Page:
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COMMONWEALTH PENNSYLVANIA v. JAMES EDWARD HARTZELL (02/24/83)

submitted: February 24, 1983.

COMMONWEALTH OF PENNSYLVANIA
v.
JAMES EDWARD HARTZELL, APPELLANT



No. 1096 Pittsburgh, 1981, Appeal from the Judgment of Sentence of the Court of Common Pleas, Venango County, Criminal Division, at S.D. No. 18 of 1981.

COUNSEL

John Patrick Fonzo, Franklin, for appellant.

William G. Martin, Jr., Assistant District Attorney, Franklin, for Com., appellee.

Spaeth, Brosky and Montemuro, JJ.

Author: Montemuro

[ 320 Pa. Super. Page 251]

This is an appeal from the judgment of sentence of the Court of Common Pleas of Venango County entered against the appellant, James Edward Hartzell. Appellant was charged with criminal homicide in connection with the shooting death of Linda Jane Miller. A consolidated jury trial was held for the appellant and a co-defendant, Robert Middleton, in which the appellant was found guilty of first degree murder.*fn1 His motions for a new trial and in arrest of judgment were denied by the trial court and he was sentenced to life imprisonment.

The appellant raises several claims of error herein. First, he contends that the evidence was insufficient to sustain a verdict of guilty to the charge of first-degree murder.*fn2 Second, he contends that the trial court erred in allowing

[ 320 Pa. Super. Page 252]

    testimony concerning other criminal acts of the appellant. Third, he contends that he was denied a fair trial because his trial was consolidated with that of co-defendant, Robert Middleton. Finally, he contends that the trial court erred in allowing prejudicial testimony by a police officer concerning boot prints at the scene of the crime committed subsequent to the shooting of Miller. After due consideration of the appellant's claims, we find them to lack merit, and consequently, would affirm the judgment of sentence of the trial court.

The appellant's claims will be addressed seriatim beginning with the contention that the evidence was insufficient to sustain the verdict. The appellant's argument is trifold. He contends the evidence was insufficient to prove; that he was present at the scene of the homicide; that he fired the fatal shot; and that he possessed the requisite intent to kill in order to sustain a conviction of first degree murder.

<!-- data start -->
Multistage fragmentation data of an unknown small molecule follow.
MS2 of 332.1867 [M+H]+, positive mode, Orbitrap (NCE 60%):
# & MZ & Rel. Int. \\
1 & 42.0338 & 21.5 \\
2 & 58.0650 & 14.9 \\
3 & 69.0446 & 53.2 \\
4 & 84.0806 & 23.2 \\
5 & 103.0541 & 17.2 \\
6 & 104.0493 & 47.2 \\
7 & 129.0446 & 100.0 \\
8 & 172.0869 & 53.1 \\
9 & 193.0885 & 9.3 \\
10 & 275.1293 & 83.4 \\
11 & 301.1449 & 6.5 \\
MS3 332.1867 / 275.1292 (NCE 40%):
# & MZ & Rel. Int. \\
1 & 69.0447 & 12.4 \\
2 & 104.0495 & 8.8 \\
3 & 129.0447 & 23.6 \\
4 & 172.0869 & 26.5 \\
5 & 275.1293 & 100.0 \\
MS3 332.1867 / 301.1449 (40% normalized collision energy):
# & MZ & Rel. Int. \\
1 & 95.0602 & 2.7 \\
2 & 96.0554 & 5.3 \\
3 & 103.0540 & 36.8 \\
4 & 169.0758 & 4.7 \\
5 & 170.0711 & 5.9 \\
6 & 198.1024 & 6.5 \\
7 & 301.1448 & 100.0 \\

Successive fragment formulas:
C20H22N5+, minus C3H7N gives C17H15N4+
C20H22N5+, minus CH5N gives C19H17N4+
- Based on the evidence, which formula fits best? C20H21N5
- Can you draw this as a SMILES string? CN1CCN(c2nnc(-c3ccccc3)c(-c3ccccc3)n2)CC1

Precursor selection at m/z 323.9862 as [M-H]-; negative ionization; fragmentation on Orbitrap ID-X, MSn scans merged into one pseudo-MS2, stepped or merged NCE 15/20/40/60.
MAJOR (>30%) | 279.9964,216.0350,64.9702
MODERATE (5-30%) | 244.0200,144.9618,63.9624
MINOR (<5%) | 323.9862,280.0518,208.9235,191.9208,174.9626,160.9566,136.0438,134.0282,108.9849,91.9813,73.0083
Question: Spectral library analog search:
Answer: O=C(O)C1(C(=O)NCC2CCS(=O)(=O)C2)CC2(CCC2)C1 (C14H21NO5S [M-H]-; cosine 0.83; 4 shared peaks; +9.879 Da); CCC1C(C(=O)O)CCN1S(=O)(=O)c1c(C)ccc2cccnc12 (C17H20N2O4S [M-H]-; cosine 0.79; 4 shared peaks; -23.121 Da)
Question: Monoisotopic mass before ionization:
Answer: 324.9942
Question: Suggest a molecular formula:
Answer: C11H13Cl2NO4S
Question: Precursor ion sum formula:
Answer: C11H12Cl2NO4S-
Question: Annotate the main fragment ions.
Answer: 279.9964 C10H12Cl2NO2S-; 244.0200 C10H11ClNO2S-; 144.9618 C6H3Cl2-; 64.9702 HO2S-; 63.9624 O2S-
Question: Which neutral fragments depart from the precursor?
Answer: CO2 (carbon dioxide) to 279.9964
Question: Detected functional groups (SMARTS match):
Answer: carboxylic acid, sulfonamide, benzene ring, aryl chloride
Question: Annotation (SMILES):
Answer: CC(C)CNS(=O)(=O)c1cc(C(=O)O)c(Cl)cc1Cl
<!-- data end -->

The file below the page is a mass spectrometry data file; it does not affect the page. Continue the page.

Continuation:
The standard which we are required to apply in reviewing the appellant's insufficiency claim was set forth by this court in Commonwealth v. Volk, 298 Pa. Super. 294, 300, 444 A.2d 1182, 1184 (1982), in which the court said:

First, we must regard all the evidence in the light most favorable to the Commonwealth, accepting as true all evidence upon which the factfinder could have based the verdict and then we must ask whether that evidence along with all reasonable inferences to be drawn therefrom, was sufficient to prove guilt beyond a reasonable doubt. Commonwealth v. Anderson, 265 Pa. Super. 494, 402 A.2d 546 (1979); Commonwealth v. Eddington, 255 Pa. Super. 25, 386 A.2d 117 (1978); Commonwealth v. Luther, 266 Pa. Super. 240, 403 A.2d 1329 (1979).

At this point, a review of the evidence in light of this standard is appropriate.

On the evening of January 17, 1981, Robert Middleton, Jerry Rice and John Perry drove to the appellant's house to attempt to sell to the appellant a set of stereo speakers and a .44 magnum handgun which Rice and Middleton had obtained in a burglary earlier. The handgun was loaded

[ 320 Pa. Super. Page 253]

    and kept in the glove compartment of Rice's automobile. While at the appellant's house they each had a few whiskey and orange juice cocktails and discussed driving into Oil City to "rob drunks". They also discussed going to Rouseville to rob one Carrie Schilk, a cousin of the appellant. Rice, Middleton, Perry and the appellant left the appellant's home at approximately 10:30 to 11:00 P.M. They were all in Rice's automobile. Perry was dropped off at his house in Pin Oak Village and the others proceeded to Oil City.

Once there, Rice parked the vehicle. The three men went to a bar called "Scrubby's". Middleton and appellant stayed and had a drink. Rice left because he was underage and the barmaid refused to serve him. Rice went out to the street and waited for a victim. Rice soon became cold and returned to his automobile where he was met by Middleton and the appellant. It was approximately 1:00 A.M.

It was at this time the criminal activity, later described by some as a "crime spree", began. Rice saw a man who was carrying several cartons leaving a nearby bar. The man got into his car. After some discussion among the felons, Rice exited the vehicle with the gun and walked over to the car and knocked on the window. The man, one William Gesin, opened the window whereupon Rice produced the pistol and demanded Gesin's wallet. Rice took the proffered wallet and told Gesin to drive straight over the hill. He then returned to the car where the proceeds of the crime were divided.

The three men then decided to leave and re-enter Oil City as an evasive maneuver to escape detection for the Gesin robbery. Rice was driving, Middleton was in the front passenger seat and the appellant was sitting behind Middleton in the rear seat. The gun was on an arm rest between Rice and Middleton. They drove a few miles out of town and then returned to Oil City, with their ultimate destination being ...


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